A major new study reveals that childhood volunteering can have a significant impact on political engagement later in life, particularly for those from politically disengaged homes. The study shows that community action can encourage children to become more interested in politics and view voting as a duty. It is important to note, however, that volunteering did not have the same effect on most children, so it should not be considered a comprehensive solution to address the declining voter turnout. The findings were published in the European Journal of Political Research.
The research was carried out by Dr Stuart Fox, now at the University of Exeter and conducted while he worked at Brunel University. He used the United Kingdom Household Longitudinal Survey and structural equation modelling to examine the impact of childhood volunteering on the turnout of newly eligible voters in 2015, 2017 and 2019 UK general elections.
Fox said: “On average, childhood volunteering had little impact on voter turnout because most children who volunteer are likely to vote in adulthood regardless. Their volunteering and then voting just reflect them becoming politically and civically active and their possession of resources that facilitate civic and political participation.
“But for the children of politically disengaged parents, who would otherwise be unlikely to vote because they have fewer opportunities to become politically engaged, volunteering exposes them to political issues and institutions in their community, as well as other more politically engaged individuals, and increases their attachment to that community. This leads to increased interest in politics and a greater propensity to view voting as a civic duty.
“This means childhood volunteering has the potential to help reverse generational turnout decline. But it can only make a limited contribution to reducing inequalities in turnout that have their roots in social factors.”
Fox used data about self-reported interest in politics and measured whether respondents felt voting was a duty if they felt qualified to participate in politics, were informed about politics or that political engagement was too costly. He also controlled for characteristics related to childhood volunteering, voting or both: gender and age and education.
Of those in the study raised by politically engaged parents, 53% who didn’t volunteer in the year before their first election said that they were ‘certain to vote’, compared with 56% who did volunteer – a 3-point “boost” to first-time voter turnout from volunteering. Among those raised in politically disengaged (and typically poorer) households, however, that turnout boost was 25 points, with 31% of those who didn’t volunteer being ‘certain to vote’ compared with 56 per cent who did volunteer.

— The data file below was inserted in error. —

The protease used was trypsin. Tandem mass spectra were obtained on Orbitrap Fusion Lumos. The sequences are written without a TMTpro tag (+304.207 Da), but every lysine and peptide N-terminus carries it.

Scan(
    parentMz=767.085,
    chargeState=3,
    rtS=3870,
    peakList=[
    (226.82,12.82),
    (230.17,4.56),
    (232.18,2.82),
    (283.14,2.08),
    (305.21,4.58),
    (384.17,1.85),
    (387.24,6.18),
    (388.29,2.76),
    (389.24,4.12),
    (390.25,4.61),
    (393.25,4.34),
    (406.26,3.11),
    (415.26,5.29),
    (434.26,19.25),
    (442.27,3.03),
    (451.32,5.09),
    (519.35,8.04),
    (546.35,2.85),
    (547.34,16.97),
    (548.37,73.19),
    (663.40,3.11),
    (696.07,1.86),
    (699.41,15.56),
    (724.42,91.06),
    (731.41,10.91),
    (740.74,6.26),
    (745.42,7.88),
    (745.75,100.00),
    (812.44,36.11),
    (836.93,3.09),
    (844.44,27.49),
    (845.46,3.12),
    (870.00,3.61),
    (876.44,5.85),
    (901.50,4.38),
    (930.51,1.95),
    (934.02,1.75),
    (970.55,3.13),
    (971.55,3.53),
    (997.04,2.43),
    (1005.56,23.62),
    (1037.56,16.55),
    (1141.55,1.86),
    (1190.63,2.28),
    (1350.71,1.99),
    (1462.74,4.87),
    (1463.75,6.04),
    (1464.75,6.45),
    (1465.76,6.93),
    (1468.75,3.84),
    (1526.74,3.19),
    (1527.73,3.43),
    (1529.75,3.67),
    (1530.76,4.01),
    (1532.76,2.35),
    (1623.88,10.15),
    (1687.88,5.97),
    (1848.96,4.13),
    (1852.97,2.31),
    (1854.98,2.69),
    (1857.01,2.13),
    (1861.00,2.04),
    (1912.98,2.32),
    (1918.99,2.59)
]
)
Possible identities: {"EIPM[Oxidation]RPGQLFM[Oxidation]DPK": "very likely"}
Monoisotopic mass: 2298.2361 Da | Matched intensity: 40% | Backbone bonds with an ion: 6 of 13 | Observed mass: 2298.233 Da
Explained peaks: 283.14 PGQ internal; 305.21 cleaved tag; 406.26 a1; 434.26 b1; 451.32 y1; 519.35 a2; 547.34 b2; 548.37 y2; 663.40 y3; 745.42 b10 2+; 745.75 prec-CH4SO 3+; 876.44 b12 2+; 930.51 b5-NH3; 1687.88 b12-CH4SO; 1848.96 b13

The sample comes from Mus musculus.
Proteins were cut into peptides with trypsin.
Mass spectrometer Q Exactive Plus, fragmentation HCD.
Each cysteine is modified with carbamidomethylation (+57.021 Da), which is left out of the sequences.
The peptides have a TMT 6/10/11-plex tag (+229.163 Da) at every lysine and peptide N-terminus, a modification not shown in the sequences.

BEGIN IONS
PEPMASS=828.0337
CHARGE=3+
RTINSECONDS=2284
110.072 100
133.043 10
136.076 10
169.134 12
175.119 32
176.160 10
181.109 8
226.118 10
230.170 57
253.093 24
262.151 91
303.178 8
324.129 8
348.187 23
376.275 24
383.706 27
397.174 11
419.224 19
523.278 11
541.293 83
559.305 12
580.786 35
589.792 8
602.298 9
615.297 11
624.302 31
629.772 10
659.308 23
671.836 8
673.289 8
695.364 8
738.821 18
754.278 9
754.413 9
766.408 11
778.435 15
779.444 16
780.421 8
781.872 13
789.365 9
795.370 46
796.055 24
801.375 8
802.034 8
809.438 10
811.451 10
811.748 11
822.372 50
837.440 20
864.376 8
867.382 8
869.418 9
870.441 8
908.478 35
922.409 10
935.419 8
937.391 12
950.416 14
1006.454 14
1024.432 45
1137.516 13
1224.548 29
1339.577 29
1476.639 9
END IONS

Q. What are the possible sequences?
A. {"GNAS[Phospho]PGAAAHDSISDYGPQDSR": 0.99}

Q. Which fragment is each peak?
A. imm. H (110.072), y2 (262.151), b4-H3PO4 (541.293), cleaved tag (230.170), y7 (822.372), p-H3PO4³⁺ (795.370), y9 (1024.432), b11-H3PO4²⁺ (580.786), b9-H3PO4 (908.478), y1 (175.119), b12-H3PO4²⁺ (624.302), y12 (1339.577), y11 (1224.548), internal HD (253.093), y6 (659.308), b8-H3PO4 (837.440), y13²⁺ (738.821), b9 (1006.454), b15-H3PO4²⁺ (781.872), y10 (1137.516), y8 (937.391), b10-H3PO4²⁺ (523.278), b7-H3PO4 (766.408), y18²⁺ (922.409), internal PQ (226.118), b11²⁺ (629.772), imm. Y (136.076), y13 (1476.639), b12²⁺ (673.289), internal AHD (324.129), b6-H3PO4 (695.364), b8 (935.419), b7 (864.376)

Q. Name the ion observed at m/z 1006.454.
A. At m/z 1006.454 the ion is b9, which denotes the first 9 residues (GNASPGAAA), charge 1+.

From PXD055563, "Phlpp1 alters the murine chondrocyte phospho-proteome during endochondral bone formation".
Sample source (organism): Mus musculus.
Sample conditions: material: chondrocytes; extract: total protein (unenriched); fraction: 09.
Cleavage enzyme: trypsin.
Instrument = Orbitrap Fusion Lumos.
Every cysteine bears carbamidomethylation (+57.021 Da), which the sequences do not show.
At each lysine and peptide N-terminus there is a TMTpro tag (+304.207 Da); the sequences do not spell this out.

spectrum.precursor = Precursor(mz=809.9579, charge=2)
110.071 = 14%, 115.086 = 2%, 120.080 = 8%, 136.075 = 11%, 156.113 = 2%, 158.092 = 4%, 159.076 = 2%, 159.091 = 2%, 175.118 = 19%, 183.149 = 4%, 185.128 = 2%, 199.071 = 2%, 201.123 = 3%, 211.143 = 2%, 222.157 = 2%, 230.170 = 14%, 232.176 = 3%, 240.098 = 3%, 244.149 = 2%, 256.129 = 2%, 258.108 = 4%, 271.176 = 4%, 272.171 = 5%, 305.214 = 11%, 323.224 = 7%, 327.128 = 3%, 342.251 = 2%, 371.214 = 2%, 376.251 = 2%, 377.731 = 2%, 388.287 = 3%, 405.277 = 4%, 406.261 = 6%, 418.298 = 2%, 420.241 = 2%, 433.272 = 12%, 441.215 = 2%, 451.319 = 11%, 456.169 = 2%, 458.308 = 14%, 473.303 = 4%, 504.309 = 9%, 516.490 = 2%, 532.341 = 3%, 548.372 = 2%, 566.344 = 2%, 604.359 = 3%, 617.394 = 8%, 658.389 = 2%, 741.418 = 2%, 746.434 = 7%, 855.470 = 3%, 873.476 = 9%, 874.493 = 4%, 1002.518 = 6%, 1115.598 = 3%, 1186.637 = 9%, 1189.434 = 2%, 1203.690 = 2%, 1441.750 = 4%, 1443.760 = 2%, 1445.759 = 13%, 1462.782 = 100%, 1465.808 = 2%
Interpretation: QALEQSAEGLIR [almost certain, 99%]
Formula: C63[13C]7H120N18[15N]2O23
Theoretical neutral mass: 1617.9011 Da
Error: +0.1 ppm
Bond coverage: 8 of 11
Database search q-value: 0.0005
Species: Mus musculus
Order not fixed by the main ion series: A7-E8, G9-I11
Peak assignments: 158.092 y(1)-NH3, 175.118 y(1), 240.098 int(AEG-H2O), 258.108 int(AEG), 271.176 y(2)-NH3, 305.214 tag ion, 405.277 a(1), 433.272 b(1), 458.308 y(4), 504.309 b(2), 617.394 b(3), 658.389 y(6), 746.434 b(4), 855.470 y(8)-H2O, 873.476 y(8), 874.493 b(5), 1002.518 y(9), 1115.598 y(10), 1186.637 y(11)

During their teen years, most had at least some interest in politics and only a third had none. Almost three-quarters had never or almost never volunteered a year later, while 16 per cent did so at least once a week. By the time of their first election, overall political engagement had increased, with the proportion saying they had no interest in politics falling to a quarter and a similar proportion rejecting the view that voting was a duty.
Those from politically disengaged households were less engaged and less likely to volunteer: 45% had no political interest in childhood, and by the time of their first election this was still the case for 36% while 33% did not feel that voting was a duty; almost four-fifths did not volunteer. Among the children of engaged parents, only 26% had no interest in politics in childhood, and by the time of their first election, this was 22%, with 19% not seeing voting as a duty. Almost a third reported volunteering.
Of those who did not volunteer, 10% were ‘certain not to vote’ in their first election and 46% were “certain to vote”; of those who volunteered at least once a week, the figures were 5% and 61% respectively. Similarly, of those who did not volunteer, 28% had no interest in politics by their first election, and 28% disagreed voting was a duty. Among those who volunteered at least once a week, the figures were 20% and 24%, respectively.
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